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I'm satisfied with the explanation about Raoult's law that the chance of vaporizing will depend on the surface exposed to the atmosphere and solute will decrease such chance by taking portion of the surface at rate of $X_{solute}$.

However, incase of elevation and depression of boiling point, I can't find any explanation why it should depends on the molality. There's a molarity, molality, mole fraction, etc.. why molality among them? I know that since it's microscopic, we can't be sure about anything since we cannot observe. But still I'm looking for some satisfactory explanation.

And below is the example of boiling-point-elevation equation that I made by looking at the graph of tripoint and considering the fact that boiling point elevation occurs due to the vapor pressure change. Why can't we use such method? it seems accurate to me though..

Let $$P(t):T \to P, when$$ $$t_{tri}<t, t \in T (temperature), t_{tri} \in T (temperature), p\in P(pressure)$$, $$P^{-1}(p): P \to T $$ $$p_{tri}<p, t \in T (temperature), p_{tri} \in P (pressure), p\in P(pressure)$$ $p_{tri}, t_{tri}$ are pressure and temprature at tripoint $P, P^{-1}$ are function for solvent before dissolve.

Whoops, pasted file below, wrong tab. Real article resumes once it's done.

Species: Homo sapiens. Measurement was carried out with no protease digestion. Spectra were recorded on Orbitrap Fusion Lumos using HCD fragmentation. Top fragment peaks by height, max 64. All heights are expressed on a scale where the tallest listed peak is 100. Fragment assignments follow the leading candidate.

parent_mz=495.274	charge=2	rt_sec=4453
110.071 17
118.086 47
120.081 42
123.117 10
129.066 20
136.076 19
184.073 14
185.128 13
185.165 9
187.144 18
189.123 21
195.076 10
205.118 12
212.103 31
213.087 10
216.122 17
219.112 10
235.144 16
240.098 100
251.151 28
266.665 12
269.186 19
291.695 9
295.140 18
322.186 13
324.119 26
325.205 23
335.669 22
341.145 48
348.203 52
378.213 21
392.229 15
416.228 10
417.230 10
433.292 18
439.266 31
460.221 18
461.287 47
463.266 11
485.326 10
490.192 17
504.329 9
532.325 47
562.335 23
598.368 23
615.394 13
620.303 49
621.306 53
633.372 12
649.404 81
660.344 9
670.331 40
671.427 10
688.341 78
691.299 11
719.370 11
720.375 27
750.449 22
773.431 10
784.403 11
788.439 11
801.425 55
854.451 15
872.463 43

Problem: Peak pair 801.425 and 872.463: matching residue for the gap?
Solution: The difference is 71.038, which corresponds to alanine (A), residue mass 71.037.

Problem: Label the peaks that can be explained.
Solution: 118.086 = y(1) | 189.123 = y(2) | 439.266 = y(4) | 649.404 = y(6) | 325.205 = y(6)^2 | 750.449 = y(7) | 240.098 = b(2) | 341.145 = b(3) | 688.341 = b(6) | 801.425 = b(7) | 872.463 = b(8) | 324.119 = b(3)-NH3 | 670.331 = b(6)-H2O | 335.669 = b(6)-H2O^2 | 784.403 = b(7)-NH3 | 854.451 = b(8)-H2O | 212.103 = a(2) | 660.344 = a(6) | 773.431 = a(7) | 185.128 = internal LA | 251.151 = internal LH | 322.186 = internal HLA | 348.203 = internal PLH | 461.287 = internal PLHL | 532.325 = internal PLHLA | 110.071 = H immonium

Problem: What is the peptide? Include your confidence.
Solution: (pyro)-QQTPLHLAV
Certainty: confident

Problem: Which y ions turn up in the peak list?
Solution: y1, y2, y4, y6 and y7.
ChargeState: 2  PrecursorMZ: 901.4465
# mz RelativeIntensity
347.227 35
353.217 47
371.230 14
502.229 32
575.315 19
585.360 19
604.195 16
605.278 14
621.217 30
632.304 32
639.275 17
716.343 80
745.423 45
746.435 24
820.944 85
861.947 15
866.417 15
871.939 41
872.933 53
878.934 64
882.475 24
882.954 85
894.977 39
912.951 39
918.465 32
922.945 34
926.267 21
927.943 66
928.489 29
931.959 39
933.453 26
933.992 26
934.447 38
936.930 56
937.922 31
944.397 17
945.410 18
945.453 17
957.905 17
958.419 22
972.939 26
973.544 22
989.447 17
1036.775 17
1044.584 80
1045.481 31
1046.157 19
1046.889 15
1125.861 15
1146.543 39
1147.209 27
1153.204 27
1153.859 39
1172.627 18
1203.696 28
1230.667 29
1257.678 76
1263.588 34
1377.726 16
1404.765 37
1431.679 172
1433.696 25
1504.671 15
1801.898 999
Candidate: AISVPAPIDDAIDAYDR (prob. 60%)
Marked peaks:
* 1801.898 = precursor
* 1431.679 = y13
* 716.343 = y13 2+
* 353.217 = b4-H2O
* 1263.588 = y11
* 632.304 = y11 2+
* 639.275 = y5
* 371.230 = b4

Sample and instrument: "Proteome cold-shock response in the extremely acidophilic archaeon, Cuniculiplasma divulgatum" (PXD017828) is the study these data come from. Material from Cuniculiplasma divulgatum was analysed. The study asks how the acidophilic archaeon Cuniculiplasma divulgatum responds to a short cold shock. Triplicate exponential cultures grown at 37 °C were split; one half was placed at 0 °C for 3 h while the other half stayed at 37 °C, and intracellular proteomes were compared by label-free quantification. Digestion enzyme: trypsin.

According to the Raoult's law, we can calculate vapor pressure of solution's solvent $P_{2}(t)$ as such $$P_{2}(t)=P(t)*X_{solvent}, X_{solvent}=mol_{solvent}/(mol_{solvent}+mol_{solute})$$ Let's say that we want to know the elevation of boiling point at pressure $P(t_0)$ when $t_0$ is former boiling point. According to the Raoult's law stated above, we can say that boiling point elevation $\Delta t=P^{-1}(\frac {P(t_{0})}{X_{solvent}})-t_0$. (I'd tried to write down the specific process. But I couldn't do it well on words. Still you can see it by looking at the graph of any tri point.)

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Molality is a useful unit in colligative properties because it is independent of temperature, it is not affected by volume changes upon mixing and it will allow you to calculate mole fractions. Keep in mind that colligative properties only depend on the number of particles. Fortunately, mass is additive but volume is not.

Molarity is way more complex, where 2+2 is not equal to 4. For example mix 50 mL water+50 mL ethanol. The volume is quite less than 100 mL but if you mix 50 g of water with 50 g of ethanol, it will always be 100 g.

I am not sure why set theory and mapping notation was needed here?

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It is much easier to work with molality than molarity when measuring freezing point depression. Imagine. You weigh $10$ g, or $20$ g ice (or any other amount); you add $1$ g salt, $2$ g salt, or any other amount of any sort of solute. You drop a thermometer in the mixture, and you measure the fusion temperature. It is done quickly, and the scientist does not mind about the molarity of the obtained solution.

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